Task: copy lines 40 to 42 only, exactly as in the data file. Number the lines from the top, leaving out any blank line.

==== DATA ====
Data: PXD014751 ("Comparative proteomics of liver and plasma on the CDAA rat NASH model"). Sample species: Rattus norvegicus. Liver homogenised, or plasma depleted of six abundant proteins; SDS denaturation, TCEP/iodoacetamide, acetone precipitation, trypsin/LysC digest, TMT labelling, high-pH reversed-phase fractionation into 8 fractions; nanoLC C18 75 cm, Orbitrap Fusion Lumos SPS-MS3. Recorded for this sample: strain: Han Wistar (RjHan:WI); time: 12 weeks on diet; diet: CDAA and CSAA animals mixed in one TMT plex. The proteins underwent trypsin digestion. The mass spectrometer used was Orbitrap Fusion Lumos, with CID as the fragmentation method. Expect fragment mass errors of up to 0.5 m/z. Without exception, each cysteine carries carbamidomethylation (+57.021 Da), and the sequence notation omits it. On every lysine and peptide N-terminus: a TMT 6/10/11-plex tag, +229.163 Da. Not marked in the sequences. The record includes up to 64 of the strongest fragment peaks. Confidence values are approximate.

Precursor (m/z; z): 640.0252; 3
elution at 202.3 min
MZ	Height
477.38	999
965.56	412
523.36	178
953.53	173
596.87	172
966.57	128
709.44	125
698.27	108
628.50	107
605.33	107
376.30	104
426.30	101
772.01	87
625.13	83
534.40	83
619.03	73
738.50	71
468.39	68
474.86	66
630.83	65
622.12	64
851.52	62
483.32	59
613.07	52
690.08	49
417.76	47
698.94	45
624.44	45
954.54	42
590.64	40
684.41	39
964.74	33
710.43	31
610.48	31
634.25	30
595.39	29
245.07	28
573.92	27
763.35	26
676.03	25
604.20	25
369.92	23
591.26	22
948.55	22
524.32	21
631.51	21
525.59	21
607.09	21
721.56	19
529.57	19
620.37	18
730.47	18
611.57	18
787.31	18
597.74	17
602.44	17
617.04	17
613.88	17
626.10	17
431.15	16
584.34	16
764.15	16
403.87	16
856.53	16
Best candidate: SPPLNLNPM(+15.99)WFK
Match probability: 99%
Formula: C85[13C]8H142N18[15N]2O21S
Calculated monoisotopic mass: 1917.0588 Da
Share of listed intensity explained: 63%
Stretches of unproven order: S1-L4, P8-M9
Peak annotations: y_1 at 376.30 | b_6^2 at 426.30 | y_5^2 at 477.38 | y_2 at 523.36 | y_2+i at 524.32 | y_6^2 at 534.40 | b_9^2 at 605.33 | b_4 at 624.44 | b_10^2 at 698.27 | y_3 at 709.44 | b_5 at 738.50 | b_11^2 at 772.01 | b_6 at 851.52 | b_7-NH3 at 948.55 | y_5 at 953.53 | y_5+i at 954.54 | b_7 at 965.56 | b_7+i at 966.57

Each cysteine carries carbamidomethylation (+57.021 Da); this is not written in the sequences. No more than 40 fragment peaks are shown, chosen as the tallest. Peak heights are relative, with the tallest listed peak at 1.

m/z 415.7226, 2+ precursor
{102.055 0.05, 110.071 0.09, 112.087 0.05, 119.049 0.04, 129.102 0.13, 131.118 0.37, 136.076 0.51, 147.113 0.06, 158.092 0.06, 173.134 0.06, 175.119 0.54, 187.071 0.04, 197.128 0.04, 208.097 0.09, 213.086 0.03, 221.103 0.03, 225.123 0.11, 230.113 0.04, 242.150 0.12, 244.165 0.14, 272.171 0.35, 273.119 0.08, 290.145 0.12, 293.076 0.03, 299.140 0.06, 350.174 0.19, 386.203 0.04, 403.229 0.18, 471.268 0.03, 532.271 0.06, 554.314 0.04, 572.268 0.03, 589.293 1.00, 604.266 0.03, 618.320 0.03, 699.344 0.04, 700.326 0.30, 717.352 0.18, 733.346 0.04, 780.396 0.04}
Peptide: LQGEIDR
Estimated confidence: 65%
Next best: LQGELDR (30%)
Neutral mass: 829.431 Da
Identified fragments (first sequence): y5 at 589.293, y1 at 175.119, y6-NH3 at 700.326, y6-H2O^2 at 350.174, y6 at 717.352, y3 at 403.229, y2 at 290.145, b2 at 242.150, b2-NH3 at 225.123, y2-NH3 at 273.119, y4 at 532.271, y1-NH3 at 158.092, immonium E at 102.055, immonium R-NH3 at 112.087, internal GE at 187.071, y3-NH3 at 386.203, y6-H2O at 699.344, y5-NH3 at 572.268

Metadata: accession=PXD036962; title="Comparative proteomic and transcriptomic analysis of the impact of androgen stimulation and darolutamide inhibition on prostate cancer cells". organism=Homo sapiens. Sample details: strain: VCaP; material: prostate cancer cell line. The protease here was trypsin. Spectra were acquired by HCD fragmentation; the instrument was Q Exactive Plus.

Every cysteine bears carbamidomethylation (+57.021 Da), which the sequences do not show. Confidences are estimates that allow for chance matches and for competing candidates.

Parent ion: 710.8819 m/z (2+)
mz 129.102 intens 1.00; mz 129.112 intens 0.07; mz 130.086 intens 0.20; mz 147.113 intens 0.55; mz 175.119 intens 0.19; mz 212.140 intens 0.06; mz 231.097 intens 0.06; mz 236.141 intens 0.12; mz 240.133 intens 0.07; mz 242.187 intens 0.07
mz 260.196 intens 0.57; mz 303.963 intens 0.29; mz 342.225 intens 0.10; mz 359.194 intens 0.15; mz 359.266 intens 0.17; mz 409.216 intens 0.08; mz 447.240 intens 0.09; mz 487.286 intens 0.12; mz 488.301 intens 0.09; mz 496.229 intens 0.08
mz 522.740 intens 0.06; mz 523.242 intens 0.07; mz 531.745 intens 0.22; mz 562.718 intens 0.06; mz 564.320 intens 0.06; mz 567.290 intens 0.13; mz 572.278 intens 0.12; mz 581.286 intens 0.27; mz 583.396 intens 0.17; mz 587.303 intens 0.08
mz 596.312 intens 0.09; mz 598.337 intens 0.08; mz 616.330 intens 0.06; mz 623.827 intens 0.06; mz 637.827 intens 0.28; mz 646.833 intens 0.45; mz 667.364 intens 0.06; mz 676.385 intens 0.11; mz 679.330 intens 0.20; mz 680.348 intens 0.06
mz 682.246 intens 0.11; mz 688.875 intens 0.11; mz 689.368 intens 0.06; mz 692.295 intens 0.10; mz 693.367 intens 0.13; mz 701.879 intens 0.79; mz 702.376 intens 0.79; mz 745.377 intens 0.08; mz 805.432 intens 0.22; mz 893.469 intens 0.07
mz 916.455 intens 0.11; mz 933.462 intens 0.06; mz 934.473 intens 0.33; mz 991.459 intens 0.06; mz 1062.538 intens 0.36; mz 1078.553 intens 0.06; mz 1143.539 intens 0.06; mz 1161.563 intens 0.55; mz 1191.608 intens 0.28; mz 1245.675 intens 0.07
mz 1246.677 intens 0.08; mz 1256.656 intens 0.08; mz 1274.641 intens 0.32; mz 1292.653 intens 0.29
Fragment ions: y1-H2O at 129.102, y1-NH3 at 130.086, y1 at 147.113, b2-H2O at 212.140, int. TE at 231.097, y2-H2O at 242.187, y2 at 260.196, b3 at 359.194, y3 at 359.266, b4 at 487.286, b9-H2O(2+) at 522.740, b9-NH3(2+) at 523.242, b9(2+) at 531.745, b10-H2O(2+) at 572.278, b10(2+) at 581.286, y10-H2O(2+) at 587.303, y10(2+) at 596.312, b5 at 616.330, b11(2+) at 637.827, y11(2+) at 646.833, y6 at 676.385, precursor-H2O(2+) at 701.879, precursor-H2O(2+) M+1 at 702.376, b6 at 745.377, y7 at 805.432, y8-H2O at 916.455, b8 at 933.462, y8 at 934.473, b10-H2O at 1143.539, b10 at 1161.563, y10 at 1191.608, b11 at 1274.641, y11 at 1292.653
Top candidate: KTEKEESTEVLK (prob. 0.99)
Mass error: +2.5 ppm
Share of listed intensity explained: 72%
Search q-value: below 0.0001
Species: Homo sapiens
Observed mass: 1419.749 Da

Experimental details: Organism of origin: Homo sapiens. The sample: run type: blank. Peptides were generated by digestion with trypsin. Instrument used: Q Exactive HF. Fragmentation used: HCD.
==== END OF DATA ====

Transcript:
595.39	29
245.07	28
573.92	27